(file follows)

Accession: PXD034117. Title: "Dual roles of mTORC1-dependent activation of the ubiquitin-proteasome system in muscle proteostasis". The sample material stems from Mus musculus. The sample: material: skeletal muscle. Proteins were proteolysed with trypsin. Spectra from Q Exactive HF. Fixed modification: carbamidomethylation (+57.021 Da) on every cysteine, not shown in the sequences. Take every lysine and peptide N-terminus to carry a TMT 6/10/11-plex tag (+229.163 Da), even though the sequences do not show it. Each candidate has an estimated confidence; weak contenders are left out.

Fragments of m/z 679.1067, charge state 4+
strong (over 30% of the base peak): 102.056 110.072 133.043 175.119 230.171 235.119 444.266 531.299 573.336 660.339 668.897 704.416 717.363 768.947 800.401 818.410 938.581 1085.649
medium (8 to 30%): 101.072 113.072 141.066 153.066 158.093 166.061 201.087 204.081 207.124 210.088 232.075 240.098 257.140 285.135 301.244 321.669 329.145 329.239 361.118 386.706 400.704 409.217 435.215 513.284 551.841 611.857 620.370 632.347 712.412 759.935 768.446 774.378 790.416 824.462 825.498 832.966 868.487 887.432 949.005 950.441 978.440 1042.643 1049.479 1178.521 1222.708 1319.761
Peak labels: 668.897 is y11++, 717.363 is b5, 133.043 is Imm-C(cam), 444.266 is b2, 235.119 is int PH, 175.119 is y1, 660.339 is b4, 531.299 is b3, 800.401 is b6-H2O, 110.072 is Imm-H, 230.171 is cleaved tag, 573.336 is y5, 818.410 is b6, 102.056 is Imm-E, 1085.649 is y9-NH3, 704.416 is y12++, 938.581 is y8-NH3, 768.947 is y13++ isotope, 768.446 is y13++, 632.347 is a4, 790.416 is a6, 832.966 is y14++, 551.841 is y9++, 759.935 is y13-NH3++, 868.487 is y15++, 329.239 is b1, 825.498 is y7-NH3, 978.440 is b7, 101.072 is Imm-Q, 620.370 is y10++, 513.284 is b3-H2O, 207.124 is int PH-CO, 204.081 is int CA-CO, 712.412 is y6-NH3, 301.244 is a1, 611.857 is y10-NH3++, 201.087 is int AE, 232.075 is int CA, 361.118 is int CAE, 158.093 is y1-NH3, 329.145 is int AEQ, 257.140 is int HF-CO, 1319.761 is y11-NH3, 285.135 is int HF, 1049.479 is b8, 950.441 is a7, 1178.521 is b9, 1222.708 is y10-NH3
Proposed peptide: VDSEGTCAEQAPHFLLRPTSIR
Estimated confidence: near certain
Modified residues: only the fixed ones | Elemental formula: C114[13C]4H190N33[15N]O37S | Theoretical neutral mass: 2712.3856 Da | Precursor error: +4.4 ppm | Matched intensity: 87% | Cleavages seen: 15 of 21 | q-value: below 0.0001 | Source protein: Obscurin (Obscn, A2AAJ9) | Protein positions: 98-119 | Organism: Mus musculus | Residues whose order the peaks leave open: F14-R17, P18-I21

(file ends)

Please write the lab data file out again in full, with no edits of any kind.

Accession: PXD034117. Title: "Dual roles of mTORC1-dependent activation of the ubiquitin-proteasome system in muscle proteostasis". The sample material stems from Mus musculus. The sample: material: skeletal muscle. Proteins were proteolysed with trypsin. Spectra from Q Exactive HF. Fixed modification: carbamidomethylation (+57.021 Da) on every cysteine, not shown in the sequences. Take every lysine and peptide N-terminus to carry a TMT 6/10/11-plex tag (+229.163 Da), even though the sequences do not show it. Each candidate has an estimated confidence; weak contenders are left out.

Fragments of m/z 679.1067, charge state 4+
strong (over 30% of the base peak): 102.056 110.072 133.043 175.119 230.171 235.119 444.266 531.299 573.336 660.339 668.897 704.416 717.363 768.947 800.401 818.410 938.581 1085.649
medium (8 to 30%): 101.072 113.072 141.066 153.066 158.093 166.061 201.087 204.081 207.124 210.088 232.075 240.098 257.140 285.135 301.244 321.669 329.145 329.239 361.118 386.706 400.704 409.217 435.215 513.284 551.841 611.857 620.370 632.347 712.412 759.935 768.446 774.378 790.416 824.462 825.498 832.966 868.487 887.432 949.005 950.441 978.440 1042.643 1049.479 1178.521 1222.708 1319.761
Peak labels: 668.897 is y11++, 717.363 is b5, 133.043 is Imm-C(cam), 444.266 is b2, 235.119 is int PH, 175.119 is y1, 660.339 is b4, 531.299 is b3, 800.401 is b6-H2O, 110.072 is Imm-H, 230.171 is cleaved tag, 573.336 is y5, 818.410 is b6, 102.056 is Imm-E, 1085.649 is y9-NH3, 704.416 is y12++, 938.581 is y8-NH3, 768.947 is y13++ isotope, 768.446 is y13++, 632.347 is a4, 790.416 is a6, 832.966 is y14++, 551.841 is y9++, 759.935 is y13-NH3++, 868.487 is y15++, 329.239 is b1, 825.498 is y7-NH3, 978.440 is b7, 101.072 is Imm-Q, 620.370 is y10++, 513.284 is b3-H2O, 207.124 is int PH-CO, 204.081 is int CA-CO, 712.412 is y6-NH3, 301.244 is a1, 611.857 is y10-NH3++, 201.087 is int AE, 232.075 is int CA, 361.118 is int CAE, 158.093 is y1-NH3, 329.145 is int AEQ, 257.140 is int HF-CO, 1319.761 is y11-NH3, 285.135 is int HF, 1049.479 is b8, 950.441 is a7, 1178.521 is b9, 1222.708 is y10-NH3
Proposed peptide: VDSEGTCAEQAPHFLLRPTSIR
Estimated confidence: near certain
Modified residues: only the fixed ones | Elemental formula: C114[13C]4H190N33[15N]O37S | Theoretical neutral mass: 2712.3856 Da | Precursor error: +4.4 ppm | Matched intensity: 87% | Cleavages seen: 15 of 21 | q-value: below 0.0001 | Source protein: Obscurin (Obscn, A2AAJ9) | Protein positions: 98-119 | Organism: Mus musculus | Residues whose order the peaks leave open: F14-R17, P18-I21